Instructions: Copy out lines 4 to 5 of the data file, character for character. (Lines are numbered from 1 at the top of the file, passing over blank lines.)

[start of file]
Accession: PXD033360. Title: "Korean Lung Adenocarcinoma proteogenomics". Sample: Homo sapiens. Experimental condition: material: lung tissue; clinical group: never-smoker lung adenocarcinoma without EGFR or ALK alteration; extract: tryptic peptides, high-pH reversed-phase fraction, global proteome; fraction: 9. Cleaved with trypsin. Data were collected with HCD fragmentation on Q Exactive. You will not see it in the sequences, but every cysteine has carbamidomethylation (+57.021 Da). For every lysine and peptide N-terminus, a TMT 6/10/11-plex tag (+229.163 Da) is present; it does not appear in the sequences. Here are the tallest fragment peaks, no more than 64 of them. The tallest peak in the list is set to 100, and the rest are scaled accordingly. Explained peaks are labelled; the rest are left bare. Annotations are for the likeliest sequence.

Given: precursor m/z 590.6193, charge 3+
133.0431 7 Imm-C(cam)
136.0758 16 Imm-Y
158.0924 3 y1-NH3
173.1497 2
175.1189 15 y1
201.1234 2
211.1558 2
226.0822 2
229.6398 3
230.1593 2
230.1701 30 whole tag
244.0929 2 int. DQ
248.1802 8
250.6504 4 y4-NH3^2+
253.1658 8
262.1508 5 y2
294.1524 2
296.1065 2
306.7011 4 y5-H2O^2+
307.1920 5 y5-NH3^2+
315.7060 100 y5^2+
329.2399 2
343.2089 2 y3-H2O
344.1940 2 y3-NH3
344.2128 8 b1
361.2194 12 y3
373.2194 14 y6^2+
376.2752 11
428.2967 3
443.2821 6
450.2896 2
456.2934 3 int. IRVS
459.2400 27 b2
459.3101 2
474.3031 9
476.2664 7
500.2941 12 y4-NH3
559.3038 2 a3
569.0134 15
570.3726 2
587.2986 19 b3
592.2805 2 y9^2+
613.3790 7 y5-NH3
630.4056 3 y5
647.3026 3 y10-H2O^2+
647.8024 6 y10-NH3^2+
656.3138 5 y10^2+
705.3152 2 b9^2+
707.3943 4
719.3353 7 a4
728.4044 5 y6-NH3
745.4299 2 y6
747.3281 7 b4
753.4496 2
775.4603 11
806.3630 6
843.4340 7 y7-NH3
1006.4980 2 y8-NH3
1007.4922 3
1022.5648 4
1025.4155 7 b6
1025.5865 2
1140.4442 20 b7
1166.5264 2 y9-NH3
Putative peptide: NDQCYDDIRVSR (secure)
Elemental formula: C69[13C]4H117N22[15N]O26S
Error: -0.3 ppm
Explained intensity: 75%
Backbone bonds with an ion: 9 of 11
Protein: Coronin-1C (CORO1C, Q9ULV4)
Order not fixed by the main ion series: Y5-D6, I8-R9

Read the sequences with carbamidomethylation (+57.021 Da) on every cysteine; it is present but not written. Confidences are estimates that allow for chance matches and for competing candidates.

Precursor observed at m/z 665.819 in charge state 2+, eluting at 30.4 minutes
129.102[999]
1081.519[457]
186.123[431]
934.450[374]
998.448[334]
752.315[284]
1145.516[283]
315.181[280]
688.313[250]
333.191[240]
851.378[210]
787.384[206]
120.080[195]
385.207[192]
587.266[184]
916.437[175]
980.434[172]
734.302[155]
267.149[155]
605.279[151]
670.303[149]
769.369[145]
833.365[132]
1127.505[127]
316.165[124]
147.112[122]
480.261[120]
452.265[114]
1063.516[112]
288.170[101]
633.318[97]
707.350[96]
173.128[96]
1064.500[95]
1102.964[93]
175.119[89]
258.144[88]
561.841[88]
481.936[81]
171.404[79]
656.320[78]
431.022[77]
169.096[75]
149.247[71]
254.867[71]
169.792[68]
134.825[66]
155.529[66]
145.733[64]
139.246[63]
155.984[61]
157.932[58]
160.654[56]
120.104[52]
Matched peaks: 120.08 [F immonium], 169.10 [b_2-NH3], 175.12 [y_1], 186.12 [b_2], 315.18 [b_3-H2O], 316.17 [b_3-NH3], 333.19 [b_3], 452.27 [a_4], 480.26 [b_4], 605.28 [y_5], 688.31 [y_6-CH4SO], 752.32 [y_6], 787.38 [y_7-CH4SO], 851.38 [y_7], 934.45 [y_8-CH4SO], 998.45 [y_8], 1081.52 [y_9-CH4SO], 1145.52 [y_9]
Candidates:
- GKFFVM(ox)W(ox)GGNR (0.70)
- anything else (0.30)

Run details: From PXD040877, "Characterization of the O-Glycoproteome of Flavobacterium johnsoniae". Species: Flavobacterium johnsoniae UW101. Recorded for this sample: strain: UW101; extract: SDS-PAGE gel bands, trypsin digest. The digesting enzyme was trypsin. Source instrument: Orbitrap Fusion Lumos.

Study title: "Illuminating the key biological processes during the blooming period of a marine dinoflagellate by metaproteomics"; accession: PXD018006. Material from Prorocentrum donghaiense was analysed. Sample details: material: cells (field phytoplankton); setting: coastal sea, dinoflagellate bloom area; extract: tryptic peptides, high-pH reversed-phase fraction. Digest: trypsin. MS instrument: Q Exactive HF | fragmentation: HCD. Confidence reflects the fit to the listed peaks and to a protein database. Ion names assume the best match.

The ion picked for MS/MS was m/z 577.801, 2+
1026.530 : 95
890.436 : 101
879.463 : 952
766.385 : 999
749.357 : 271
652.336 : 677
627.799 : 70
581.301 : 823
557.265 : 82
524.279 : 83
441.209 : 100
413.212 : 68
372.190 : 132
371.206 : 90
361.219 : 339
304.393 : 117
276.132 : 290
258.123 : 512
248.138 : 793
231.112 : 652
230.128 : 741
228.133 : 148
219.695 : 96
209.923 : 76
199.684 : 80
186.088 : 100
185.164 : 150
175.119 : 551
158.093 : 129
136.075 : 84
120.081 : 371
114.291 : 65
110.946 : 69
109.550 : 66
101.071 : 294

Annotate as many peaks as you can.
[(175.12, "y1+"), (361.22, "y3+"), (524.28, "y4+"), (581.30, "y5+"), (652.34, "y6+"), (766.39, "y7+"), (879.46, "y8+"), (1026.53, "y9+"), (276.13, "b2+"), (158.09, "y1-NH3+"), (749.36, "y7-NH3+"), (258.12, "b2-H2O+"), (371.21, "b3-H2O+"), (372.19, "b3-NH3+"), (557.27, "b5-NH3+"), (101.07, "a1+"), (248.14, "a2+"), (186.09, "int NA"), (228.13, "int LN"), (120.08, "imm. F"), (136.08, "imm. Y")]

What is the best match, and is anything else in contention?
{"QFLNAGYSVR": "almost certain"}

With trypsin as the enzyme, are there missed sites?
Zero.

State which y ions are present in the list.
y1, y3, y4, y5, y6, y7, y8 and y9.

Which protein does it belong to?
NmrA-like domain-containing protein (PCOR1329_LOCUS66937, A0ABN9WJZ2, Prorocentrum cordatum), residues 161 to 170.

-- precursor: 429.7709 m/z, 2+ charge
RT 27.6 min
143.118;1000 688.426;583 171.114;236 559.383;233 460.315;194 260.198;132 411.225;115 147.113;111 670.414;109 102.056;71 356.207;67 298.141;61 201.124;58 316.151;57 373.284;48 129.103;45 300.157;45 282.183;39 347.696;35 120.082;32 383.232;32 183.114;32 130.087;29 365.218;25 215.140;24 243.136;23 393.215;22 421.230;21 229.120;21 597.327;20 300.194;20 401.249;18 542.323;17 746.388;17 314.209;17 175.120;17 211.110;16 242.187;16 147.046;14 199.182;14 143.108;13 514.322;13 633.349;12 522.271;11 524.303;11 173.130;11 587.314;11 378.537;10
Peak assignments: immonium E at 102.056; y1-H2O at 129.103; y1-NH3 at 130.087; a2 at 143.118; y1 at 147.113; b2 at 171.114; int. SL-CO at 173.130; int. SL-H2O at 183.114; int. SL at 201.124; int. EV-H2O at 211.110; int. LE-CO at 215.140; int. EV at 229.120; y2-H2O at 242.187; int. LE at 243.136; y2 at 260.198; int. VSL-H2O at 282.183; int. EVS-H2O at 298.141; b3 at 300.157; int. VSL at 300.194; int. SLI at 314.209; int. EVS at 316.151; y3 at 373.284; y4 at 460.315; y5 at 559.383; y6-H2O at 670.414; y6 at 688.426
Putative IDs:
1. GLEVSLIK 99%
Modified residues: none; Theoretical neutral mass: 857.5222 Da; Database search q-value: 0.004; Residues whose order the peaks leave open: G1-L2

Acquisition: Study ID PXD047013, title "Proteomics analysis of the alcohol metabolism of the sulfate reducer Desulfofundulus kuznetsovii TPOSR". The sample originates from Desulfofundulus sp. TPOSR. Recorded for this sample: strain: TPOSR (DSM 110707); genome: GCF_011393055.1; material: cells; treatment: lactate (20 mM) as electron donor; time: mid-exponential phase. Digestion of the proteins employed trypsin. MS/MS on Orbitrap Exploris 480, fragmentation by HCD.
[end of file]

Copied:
136.0758 16 Imm-Y
158.0924 3 y1-NH3